Are you ready for the understatement of the year? OK, brace yourselves…pollinators are important.
Phew, there, I said it.
Numbers vary but it is estimated that pollinating insects are needed for the development of 75% of the world’s flowering plants. Some estimates are as high as 96% (there’s always variation in science but whether it’s 75 or 96%, I think it’s safe to say that it’s a big deal).
“But Marette,” you’re saying, “What about the food we eat?” Excellent question and you’re looking at about 35%. That’s more than a third of our food coming from the buzz and tumble of native and non-native pollinators. Corn, most legumes, below-ground growers (potatoes, carrots, radishes), leafy greens, and a number of other food crops do not need insect pollinator help but rather use the wind or rain to transport pollen.
I’ve been careful to use the word ‘pollinator’ rather than the word ‘bee’. As most of you know, many insects besides bees are excellent pollinators and I wouldn’t want to exclude any of them from our conversation. Bees, moths, wasps, butterflies, flies, and beetles are all important players in the pollination game. A game where every player wins and observers win, too.
Think about it: insects pollinate flowers, the flowers turn into fruit (containing seeds), the fruit is eaten, the seeds are spread, and the cycle continues. Those who eat the fruit aren’t direct players in pollination but they do play a critical role in the survival of the entire ecosystem’s list of species – pollination is but one part of the system (albeit, a fairly important one).
We’ve been seeing an increasing number of pollinators here at Wildflower Farm due to the floral abundance emerging with the rains and warmer temperatures that come with the natural transition from spring to summer. More food brings more hungry patrons to the table.
The Pasque Flowers are almost finished and most have gone to seed but when they were in their glory, it was a pollination riot. Sweat bees, honey bees, ants, and flies took advantage of the nectar and pollen. Female insects are particularly interested in the nutritious early season offerings as they gather nesting supplies.
Right now, the Smooth Solomon’s Seal is a big hit with the bumblebees, flies, honeybees, and some of the smaller bees who crawl right up inside the tiny opening in the flower to get at the nectar and rustle up some pollen.
And to see it in action is even more exciting! Check out this little video compilation from the bumblebees here at Wildflower Farm. Make sure you turn up the sound so you can hear the buzz pollination in action.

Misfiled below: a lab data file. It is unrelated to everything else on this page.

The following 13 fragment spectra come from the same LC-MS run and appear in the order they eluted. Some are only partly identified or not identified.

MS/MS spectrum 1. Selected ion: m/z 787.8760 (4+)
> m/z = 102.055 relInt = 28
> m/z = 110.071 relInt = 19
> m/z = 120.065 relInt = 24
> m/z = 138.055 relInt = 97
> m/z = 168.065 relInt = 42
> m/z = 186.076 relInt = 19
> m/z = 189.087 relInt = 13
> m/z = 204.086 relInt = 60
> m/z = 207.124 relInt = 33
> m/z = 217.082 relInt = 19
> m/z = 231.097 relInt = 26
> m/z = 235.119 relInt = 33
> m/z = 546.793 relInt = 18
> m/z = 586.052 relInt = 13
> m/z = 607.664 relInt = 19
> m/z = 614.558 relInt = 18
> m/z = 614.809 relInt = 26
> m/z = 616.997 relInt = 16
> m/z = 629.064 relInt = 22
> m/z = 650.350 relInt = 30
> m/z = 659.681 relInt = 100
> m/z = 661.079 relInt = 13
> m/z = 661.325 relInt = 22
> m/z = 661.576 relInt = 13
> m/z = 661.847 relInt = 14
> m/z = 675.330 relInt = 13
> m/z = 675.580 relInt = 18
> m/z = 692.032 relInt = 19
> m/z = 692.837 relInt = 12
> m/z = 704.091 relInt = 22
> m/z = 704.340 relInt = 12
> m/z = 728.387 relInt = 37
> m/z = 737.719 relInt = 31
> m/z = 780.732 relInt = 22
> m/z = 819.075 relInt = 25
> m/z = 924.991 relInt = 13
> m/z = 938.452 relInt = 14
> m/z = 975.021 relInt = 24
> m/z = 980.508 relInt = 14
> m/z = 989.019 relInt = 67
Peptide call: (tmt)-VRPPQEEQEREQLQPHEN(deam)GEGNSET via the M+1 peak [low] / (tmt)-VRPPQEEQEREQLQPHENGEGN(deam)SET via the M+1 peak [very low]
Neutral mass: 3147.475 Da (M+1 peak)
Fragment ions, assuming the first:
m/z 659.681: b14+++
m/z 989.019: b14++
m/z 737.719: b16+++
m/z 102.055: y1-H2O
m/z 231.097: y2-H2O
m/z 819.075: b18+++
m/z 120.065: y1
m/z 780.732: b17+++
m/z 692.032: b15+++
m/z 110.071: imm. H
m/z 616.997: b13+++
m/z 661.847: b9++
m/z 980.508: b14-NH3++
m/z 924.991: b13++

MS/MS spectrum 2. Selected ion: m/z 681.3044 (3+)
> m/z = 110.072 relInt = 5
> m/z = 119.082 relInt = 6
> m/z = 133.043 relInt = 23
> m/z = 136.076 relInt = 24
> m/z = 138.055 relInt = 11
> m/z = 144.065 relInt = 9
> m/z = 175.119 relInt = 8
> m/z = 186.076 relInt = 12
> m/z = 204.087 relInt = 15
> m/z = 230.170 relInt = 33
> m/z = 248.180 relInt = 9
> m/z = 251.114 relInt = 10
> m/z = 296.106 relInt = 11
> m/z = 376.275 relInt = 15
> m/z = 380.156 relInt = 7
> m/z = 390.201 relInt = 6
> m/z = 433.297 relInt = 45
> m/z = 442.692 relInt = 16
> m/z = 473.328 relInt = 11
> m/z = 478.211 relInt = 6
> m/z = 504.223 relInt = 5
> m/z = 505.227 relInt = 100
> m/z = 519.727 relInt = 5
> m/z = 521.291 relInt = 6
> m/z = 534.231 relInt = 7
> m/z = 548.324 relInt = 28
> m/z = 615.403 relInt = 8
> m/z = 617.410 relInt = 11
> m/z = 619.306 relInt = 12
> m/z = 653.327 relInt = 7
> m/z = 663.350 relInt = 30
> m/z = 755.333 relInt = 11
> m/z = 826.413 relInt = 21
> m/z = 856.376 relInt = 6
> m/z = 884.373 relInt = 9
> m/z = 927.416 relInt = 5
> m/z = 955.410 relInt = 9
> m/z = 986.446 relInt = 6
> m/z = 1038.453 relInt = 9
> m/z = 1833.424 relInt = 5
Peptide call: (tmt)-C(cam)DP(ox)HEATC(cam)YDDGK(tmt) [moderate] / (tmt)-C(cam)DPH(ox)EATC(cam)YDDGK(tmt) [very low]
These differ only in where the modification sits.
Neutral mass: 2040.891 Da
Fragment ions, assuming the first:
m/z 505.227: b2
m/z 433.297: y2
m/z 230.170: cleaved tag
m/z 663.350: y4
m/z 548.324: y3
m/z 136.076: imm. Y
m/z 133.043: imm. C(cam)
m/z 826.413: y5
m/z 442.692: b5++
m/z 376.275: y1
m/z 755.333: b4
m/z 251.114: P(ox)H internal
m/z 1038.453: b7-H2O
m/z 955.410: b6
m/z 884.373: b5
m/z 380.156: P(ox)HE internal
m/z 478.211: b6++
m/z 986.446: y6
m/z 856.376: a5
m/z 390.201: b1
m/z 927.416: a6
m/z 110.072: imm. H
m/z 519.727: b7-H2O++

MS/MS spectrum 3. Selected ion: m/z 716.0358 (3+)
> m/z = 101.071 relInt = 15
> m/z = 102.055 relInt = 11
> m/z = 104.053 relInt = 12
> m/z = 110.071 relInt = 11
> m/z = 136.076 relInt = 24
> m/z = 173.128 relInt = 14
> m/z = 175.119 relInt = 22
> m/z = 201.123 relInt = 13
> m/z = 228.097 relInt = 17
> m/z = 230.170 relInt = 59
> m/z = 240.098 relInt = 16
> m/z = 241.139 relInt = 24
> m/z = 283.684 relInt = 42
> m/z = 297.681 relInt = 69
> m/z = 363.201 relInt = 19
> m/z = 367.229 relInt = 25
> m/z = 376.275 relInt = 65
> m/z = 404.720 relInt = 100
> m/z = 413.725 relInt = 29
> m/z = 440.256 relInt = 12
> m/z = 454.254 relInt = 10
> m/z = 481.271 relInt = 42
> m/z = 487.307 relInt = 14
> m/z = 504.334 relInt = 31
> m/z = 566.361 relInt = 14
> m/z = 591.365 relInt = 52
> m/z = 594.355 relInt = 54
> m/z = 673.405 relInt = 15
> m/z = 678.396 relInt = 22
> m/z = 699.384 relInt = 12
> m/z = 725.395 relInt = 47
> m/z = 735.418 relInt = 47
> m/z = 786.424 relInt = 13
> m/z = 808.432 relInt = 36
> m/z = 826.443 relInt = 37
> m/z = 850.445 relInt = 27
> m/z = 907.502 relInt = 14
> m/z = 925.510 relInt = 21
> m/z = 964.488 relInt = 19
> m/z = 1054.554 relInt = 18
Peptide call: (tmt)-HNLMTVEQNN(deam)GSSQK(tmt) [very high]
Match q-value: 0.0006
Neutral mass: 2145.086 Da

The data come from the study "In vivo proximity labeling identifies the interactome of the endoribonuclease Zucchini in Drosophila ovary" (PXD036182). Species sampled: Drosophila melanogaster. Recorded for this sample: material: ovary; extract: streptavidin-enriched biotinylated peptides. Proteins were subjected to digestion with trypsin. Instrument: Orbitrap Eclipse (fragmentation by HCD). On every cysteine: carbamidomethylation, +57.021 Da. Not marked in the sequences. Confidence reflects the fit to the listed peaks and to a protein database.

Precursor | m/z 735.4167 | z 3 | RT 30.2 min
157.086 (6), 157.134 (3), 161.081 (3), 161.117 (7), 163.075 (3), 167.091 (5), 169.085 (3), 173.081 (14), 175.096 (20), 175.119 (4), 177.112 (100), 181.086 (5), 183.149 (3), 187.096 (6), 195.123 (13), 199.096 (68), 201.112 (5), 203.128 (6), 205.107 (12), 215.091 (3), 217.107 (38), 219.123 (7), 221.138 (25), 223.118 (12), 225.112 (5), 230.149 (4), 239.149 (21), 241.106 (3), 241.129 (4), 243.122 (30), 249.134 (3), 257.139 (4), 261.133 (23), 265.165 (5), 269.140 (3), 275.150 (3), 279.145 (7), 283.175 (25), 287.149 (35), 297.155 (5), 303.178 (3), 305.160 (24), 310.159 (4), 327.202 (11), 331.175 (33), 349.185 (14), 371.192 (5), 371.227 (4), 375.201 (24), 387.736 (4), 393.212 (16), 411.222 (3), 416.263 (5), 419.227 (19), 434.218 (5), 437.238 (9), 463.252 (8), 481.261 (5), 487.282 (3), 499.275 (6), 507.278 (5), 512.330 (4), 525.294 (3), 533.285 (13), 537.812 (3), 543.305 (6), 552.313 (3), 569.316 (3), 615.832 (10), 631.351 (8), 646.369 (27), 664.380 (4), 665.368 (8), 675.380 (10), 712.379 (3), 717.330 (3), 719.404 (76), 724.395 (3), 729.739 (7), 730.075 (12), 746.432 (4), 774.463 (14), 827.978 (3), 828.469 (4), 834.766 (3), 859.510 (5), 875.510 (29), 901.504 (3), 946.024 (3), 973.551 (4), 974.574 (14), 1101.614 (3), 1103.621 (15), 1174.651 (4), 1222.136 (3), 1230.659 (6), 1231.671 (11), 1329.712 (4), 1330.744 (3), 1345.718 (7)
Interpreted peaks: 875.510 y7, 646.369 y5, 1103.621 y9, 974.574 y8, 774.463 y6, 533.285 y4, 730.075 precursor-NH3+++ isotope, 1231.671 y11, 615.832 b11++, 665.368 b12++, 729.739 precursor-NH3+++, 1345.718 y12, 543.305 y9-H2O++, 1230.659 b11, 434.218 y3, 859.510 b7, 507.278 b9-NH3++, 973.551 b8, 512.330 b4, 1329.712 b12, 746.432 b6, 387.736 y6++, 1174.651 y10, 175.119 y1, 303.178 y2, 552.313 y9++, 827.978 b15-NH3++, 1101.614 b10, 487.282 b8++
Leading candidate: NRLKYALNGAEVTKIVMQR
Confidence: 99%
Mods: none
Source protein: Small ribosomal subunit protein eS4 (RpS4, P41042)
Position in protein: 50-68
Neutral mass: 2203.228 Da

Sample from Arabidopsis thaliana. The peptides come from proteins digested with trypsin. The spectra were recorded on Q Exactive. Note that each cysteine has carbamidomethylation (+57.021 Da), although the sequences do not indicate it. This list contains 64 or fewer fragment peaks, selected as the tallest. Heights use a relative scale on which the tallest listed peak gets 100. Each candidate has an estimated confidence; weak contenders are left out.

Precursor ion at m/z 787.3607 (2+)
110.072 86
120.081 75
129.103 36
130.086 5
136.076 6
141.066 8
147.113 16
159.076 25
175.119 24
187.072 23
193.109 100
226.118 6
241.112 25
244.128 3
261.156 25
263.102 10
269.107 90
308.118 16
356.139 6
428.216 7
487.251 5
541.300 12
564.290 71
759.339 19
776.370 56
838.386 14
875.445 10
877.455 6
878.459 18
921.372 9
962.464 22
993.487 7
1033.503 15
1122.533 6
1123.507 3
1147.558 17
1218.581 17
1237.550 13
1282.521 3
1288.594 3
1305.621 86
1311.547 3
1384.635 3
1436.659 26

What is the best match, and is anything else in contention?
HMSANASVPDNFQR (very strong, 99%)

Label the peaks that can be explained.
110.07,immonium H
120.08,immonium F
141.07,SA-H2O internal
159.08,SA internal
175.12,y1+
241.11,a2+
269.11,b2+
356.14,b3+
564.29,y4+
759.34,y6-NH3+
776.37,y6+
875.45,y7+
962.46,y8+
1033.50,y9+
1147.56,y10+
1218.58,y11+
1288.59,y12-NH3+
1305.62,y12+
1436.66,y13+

Brought to the Americas by early settlers and used as food and remedies for many ailments, most people today will think dandelions are nothing but a nuisance. It’s important to understand, though, that they are an important early food source for a number of small insects.
This small sweat bee rummaged around this dandelion for a good five minutes before shoving off to a neighbouring dandelion.
Butterflies tend to get a lot of credit in the pollination department but, in fact, their pollination skills are limited. Limited by their long tongues and relatively furless bodies, they are sometimes referred to as ‘nectar thieves’ because they do not contribute significantly to pollination.
A Dun Skipper, or Euphyes vestris (to the best of my knowledge) feeds on the nectar from Common Milkweed, New Jersey Tea, and many other white, pink, and purple late spring/summer flowers. Skippers are pretty good pollinators partially due to their flight habits – they tend to bounce around from flower to flower, visiting many in a short amount of time, thereby increasing the likelihood of successful pollination.
And one last pollinator to share with you, the moth. Moths are great pollinators because they are fuzzy and can pick up pollen easily on their bodies. Some plants, like the Evening Primrose NEED moths for pollination because the flowers are open at night when moths are most active.
The morbid owlet moth (Chytolita morbidalis) is not a great moth pollinator – or maybe it is and no one knows about it yet. Turns out, there’s not a lot of information out there on these guys. Moths in general though, because of their furry bodies and shorter mouth pieces, are able to collect and transport pollen better than most butterflies who can reach nectar with long tongues, completely bypassing the pollen.
Pollination is important and protecting our pollinators is more important than ever before. Take some time to learn about the non-bee pollinators in your yard and work towards encouraging their survival and yearly return.
How do you bring around the pollinators? Leave us a comment!